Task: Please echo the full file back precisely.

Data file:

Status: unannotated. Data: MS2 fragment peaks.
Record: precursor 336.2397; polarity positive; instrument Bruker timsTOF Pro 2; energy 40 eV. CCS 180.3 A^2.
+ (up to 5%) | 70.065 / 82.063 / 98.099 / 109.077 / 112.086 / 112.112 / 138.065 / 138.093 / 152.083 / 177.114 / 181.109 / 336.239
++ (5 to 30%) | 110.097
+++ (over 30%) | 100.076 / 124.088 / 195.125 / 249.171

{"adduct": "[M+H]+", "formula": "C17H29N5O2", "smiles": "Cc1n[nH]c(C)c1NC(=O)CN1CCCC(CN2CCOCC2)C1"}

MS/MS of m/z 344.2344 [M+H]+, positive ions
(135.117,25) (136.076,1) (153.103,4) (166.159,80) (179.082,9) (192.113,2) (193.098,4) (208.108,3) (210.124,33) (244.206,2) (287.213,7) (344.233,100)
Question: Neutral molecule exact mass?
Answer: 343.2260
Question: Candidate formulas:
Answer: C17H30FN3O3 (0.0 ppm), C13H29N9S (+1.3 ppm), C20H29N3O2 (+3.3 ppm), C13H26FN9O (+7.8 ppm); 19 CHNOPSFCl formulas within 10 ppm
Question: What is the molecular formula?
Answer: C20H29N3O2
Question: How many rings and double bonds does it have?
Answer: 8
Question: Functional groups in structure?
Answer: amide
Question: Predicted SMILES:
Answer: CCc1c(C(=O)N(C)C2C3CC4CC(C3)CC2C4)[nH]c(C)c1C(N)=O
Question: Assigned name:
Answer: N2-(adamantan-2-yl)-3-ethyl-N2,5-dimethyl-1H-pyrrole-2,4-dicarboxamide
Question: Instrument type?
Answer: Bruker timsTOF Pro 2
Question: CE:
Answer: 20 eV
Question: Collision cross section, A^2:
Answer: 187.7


Status: unannotated. Data: MS2 fragment peaks.
Record: precursor 336.2397; polarity positive; instrument Bruker timsTOF Pro 2; energy 40 eV. CCS 180.3 A^2.
+ (up to 5%) | 70.065 / 82.063 / 98.099 / 109.077 / 112.086 / 112.112 / 138.065 / 138.093 / 152.083 / 177.114 / 181.109 / 336.239
++ (5 to 30%) | 110.097
+++ (over 30%) | 100.076 / 124.088 / 195.125 / 249.171

{"adduct": "[M+H]+", "formula": "C17H29N5O2", "smiles": "Cc1n[nH]c(C)c1NC(=O)CN1CCCC(CN2CCOCC2)C1"}

MS/MS of m/z 344.2344 [M+H]+, positive ions
(135.117,25) (136.076,1) (153.103,4) (166.159,80) (179.082,9) (192.113,2) (193.098,4) (208.108,3) (210.124,33) (244.206,2) (287.213,7) (344.233,100)
Question: Neutral molecule exact mass?
Answer: 343.2260
Question: Candidate formulas:
Answer: C17H30FN3O3 (0.0 ppm), C13H29N9S (+1.3 ppm), C20H29N3O2 (+3.3 ppm), C13H26FN9O (+7.8 ppm); 19 CHNOPSFCl formulas within 10 ppm
Question: What is the molecular formula?
Answer: C20H29N3O2
Question: How many rings and double bonds does it have?
Answer: 8
Question: Functional groups in structure?
Answer: amide
Question: Predicted SMILES:
Answer: CCc1c(C(=O)N(C)C2C3CC4CC(C3)CC2C4)[nH]c(C)c1C(N)=O
Question: Assigned name:
Answer: N2-(adamantan-2-yl)-3-ethyl-N2,5-dimethyl-1H-pyrrole-2,4-dicarboxamide
Question: Instrument type?
Answer: Bruker timsTOF Pro 2
Question: CE:
Answer: 20 eV
Question: Collision cross section, A^2:
Answer: 187.7